RIC has been an inspiring and testing experience for everyone involved. It is run by volunteers, and organised in local groups. It has been inspiring because it shows that even if you don’t have an established name, or any money, you can make a contribution that makes an impact. For the same reasons, it has been testing. For new campaigns, every moment in their development is a test that must be passed. If the first conference was a flop, it would not have got off the ground. If the second conference was not an improvement, there would have been speculation about its demise. If it did not transfer the energy of the meetings and conferences into mass action in communities, it would have been written off as a talking shop. All of this, and much more, has been an immense challenge.

We had to navigate the media, and in the main, we managed to get our narrative about the importance of class into the centre of the debate, without media consultants, advertising resources or special advisers. Every step of the way, for all of us, has been a learning curve.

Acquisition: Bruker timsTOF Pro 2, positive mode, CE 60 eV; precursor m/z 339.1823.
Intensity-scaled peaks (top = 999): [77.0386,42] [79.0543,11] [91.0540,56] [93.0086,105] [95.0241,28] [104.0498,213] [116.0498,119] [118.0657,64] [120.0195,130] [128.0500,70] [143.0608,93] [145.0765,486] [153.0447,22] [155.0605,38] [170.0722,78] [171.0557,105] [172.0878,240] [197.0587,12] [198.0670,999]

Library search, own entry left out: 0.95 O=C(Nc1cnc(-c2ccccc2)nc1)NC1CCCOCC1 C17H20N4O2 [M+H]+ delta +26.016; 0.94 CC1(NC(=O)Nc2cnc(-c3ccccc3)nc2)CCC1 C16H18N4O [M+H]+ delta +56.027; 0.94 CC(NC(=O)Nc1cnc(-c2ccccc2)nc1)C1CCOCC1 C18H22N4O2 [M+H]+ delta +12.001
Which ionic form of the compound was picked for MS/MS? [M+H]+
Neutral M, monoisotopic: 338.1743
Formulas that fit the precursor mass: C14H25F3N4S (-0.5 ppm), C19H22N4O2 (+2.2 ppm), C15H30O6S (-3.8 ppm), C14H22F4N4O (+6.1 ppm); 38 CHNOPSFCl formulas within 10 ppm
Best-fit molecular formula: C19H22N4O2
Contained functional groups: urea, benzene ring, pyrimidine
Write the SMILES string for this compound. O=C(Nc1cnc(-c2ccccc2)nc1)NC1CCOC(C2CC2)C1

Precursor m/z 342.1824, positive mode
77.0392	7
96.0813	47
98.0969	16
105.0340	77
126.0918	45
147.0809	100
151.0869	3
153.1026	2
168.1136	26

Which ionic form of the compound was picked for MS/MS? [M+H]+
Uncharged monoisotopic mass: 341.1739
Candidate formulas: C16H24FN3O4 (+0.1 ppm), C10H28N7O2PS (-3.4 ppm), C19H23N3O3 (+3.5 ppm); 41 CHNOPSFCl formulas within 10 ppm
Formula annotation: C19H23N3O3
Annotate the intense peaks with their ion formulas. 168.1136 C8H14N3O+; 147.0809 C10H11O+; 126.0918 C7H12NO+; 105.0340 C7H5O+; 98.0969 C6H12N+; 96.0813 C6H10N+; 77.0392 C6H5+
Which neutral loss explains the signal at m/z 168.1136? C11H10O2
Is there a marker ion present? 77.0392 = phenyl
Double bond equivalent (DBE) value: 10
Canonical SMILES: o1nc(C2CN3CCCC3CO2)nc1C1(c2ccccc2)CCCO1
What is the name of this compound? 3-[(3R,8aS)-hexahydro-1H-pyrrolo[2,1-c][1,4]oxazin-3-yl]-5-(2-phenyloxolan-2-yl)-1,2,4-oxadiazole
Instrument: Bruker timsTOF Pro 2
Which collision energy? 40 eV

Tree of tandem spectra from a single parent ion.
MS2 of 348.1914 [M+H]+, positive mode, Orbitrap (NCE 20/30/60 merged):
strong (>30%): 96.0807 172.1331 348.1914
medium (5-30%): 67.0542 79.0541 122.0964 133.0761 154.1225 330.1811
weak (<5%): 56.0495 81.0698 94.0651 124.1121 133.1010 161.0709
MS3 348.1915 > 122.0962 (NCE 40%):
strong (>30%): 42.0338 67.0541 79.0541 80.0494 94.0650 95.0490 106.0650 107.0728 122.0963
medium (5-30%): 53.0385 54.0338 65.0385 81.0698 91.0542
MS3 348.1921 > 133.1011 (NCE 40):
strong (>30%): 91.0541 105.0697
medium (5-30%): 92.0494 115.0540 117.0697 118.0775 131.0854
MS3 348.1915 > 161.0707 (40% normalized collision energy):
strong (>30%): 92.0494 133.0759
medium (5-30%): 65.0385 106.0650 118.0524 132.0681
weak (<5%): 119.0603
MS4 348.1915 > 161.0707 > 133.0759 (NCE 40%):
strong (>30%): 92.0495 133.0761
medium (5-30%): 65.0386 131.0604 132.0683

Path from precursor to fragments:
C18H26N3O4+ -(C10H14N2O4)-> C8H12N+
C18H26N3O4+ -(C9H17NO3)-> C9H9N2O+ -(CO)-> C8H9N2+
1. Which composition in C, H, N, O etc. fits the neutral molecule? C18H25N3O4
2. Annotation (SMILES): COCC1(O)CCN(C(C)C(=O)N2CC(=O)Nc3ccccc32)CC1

But the biggest challenge we face now is political. What direction should we take? How can we be most useful to the movement? What are our priorities? There are no easy answers for this. But we can be sure of some key features. We will remain as a broad movement of the radical left in Scotland. We will continue to engage on the social issues affecting ordinary people, and intensify our international relationships and outlook. We will remain an outward looking body of activism, inventing our own initiatives as well as supporting other people’s campaigns for social justice.

All of this is crystallised in the conference on Saturday. 3000 people will have 3000 different ideas of what makes a good conference. With an event of this scale there is a huge challenge to ensure detailed discussion of key issues. That is why we went the extra mile of booking multiple venues, to allow for break out sessions. The discussions fit with our ethos to include broad forces, to encourage diversity of opinion, and to engage in serious debate about the issues our movement faces.